Before the editors of the Wall Street Journal editorial page have a hemorrhage or something worse, somebody really needs to embroider a conspiracy theory as to why yet another Republican governor has embraced a mechanism for achieving universal health coverage in his state.

The first was Mitt Romney in Massachusetts. For many of the WSJ persuasion, no more need be said. Somehow, the conservative former Olympic committee exec and now presidential aspirant had to have become contaminated by viral liberalitis after moving back to the bluest of the blue states, the one and only People’s Republic of Massachusetts.

Of course if you are of the WSJ mindset, this pat, preconceived (and somewhat paranoid) notion of succumbing to the L virus is so much more soothing than coming to the conclusion that Romney may have wanted to solve a nagging problem in his state and met the opposition half way.

And now there’s another ingrate, Arnold Schwarzenegger, Republican governor of California, who has come forth with what is in all but name a universal health plan. What else would you call something that aims to have everyone in the nation’s most populous state covered?

Actually, according to the state’s most recent count, some 6.5 million people in California are without health insurance at any one time during the year. To give you some perspective on how huge this is, look at it this way: California’s uninsured population is larger than Massachusetts’ entire population. In fact, it is larger than the population of all but 10 or 12 states.

According to the governor’s website, he “unveiled the most comprehensive health care reform initiative in the nation, which will bring accessible, efficient and affordable health care to every Californian. His plan addresses our broken health care system and the hidden tax that every insured Californian pays to subsidize the uninsured. Individuals, government, doctors and hospitals, insurers and employers all have equal responsibility for realizing these reforms. By promoting health and wellness, covering the uninsured and increasing affordability, California can create a model that the rest of the nation can follow.”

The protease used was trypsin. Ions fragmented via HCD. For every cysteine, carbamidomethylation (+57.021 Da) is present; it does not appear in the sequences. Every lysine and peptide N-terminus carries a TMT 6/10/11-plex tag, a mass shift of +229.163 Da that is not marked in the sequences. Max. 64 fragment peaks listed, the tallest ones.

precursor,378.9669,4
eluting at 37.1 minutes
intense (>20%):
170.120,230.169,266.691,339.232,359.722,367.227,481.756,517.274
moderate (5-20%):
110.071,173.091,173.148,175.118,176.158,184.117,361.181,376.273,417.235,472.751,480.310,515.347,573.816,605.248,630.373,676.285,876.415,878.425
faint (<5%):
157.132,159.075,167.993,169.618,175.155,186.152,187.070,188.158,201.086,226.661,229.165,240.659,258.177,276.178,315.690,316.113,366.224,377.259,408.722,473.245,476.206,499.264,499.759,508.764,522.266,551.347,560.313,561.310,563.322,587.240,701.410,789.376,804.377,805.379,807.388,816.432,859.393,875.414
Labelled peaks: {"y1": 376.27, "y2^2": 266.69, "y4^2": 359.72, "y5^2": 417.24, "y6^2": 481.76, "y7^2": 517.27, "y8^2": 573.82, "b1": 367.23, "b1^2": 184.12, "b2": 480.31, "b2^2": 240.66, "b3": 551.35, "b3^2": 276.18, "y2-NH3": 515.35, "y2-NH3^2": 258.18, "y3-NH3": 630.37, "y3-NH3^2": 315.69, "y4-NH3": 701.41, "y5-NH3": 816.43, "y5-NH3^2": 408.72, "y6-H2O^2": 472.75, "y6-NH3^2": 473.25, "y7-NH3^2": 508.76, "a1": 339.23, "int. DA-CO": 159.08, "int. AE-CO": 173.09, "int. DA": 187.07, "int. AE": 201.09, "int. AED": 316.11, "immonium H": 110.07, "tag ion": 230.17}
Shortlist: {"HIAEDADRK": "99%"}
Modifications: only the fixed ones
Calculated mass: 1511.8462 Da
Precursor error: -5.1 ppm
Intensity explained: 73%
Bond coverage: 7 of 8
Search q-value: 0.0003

You can read the details of Arnold’s plan on page 6 of this issue in Allison Bell’s story. What I find interesting on the governor’s website, however, is a section called “Just the Facts” that marshals Arnold’s arguments for his proposals.

Here are the headlines:

o The hidden tax costs $455 per individual or $1,186 per family each year.

o Californians are denied coverage based solely on their jobs and the medicines they take.

o Californians are putting off medical care until they end up in the ER.

o Health care providers are forced to increase costs to compensate for caring for the uninsured.

o The cost of employer-based health care continues to outpace both inflation and wage growth.

o The state spends billions each year to help defray health care costs.

o The number of employees with job-based coverage has declined.

o Overall health care spending has nearly doubled in a decade.

o No one–neither the uninsured nor insured–is getting top-quality medical care.

o There is widespread support for reform.

The dust is just starting to kick up over Arnold’s massive proposal and it will be fascinating to see how it’s going to play out.

Hasta la vista, indeed.

Quote

“And now there’s another ingrate, Arnold Schwarzenegger, Republican governor of California, who has come forth with what is in all but name a universal health plan. What else would you call something that aims to have everyone in the nation’s most populous state covered?”